battle-fields of history, fought, reeled, fired its last rounds, and
fell dead from starvation, defying fiercely with its last breath,
gurgling through blood in its throat, the enemy who was hunting it down
to its death.

Call it what you will, reader--there was something in those men that
made them fight to the last.



On the night of the 8th of April, within a few miles of Appomattox
Court-House, took place the last council of war of the army of Northern

It was in the open air, beside a camp-fire, near which were spread
General Lee's blankets; for throughout the retreat he had used no tent,
sleeping, shelterless like his men, by the bivouac fire.

To this last council of war, none but the corps commanders were
invited. Thus the only persons present were Gordon and Longstreet,
commanding the skeleton corps of infantry, and Fitzhugh Lee, the
cavalry of the army.

Gordon was stretched near Fitzhugh Lee, upon the blankets of the
commander-in-chief; Gordon, with his clear complexion, his penetrating
eyes, his firm lip, his dark hair, and uniform coat buttoned to his
chin--the man to fight and die rather than surrender. Near him lay Fitz
Lee, the ardent and laughing cavalier, with the flowing beard, the
sparkling eyes, the top-boots, and cavalry sabre--the man to stand by
Gordon. On a log, a few feet distant, sat the burly Longstreet, smoking
with perfect nonchalance--his heavily bearded face exhibiting no
emotion whatever. Erect, within a few paces of these three men, stood
General Lee--grave, commanding, unmoved; the fire-light revealing every
outline of his vigorous person, clad in its plain gray uniform, the
gray beard and mustache, the serene eyes, and that stately poise of the
head upon the shoulders, which seemed to mark this human being for

All these persons were composed. Their faces were haggard from want of
rest, but there was nothing in their expressions indicating anxiety,
though some gloom.

"It was a picture for an artist," said that one of them who described
the scene to me afterward. The ruddy light brought out every detail of
these martial figures. By that fire on the roadside had assembled for
the last time General Robert E. Lee and his corps commanders.

The council was brief.

General Lee succinctly laid before his listeners the whole situation.

His army was on a strip of land between the James River and the enemy.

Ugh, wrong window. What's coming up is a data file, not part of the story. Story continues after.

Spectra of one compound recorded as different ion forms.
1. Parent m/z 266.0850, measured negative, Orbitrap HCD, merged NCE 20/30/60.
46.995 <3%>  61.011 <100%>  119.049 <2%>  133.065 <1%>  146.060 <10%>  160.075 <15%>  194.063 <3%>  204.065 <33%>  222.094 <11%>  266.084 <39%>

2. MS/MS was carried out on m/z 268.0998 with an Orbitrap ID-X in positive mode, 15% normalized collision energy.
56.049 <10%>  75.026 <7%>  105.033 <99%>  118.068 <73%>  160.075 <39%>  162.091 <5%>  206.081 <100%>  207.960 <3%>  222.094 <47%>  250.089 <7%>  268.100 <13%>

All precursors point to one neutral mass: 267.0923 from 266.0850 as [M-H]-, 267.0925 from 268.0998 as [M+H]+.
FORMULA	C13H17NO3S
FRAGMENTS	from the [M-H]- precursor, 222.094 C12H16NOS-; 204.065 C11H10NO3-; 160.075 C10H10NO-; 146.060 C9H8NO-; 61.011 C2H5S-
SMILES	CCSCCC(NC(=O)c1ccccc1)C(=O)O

He could not cross the river--if he could not break through the enemy
in his front the army was lost. General Grant had understood his
situation, and a correspondence had taken place. He would read General
Grant's notes and copies of his own replies.

By the light of the fire, General Lee then proceeded to read the papers
alluded too.

Grant had opened the correspondence. "The result of the last week must
convince General Lee," he wrote, "of the hopelessness of further
resistance on the part of the army of Northern Virginia." He therefore
"asked the surrender" of that army to prevent bloodshed.

Lee had written in reply, requesting Grant to state the terms.

Grant had stated them on this 8th of April, and Lee had replied at once
that he "did not intend to propose the surrender of the army of
Northern Virginia, but to ask the terms of General Grant's proposition.
To be frank," he had added, "I do not think the emergency has arisen to
call for the surrender." But he would meet General Grant on the next
morning to discuss the whole affair.

There the correspondence had terminated. What was the opinion of his
corps commanders?

Their replies were brief and informal. The scene was august but simple.
What was determined upon was this---

That the army should continue its march on the next day toward
Lynchburg, breaking through Sheridan's cavalry which was known to be in
front; but in case the Federal infantry, a very different thing from
the cavalry, was found to be "up," then Gordon, who was to lead the
advance, should inform the commander-in-chief of that fact, when a flag
of truce would be sent to General Grant acceding to the terms of
capitulation proposed in his last note to General Lee.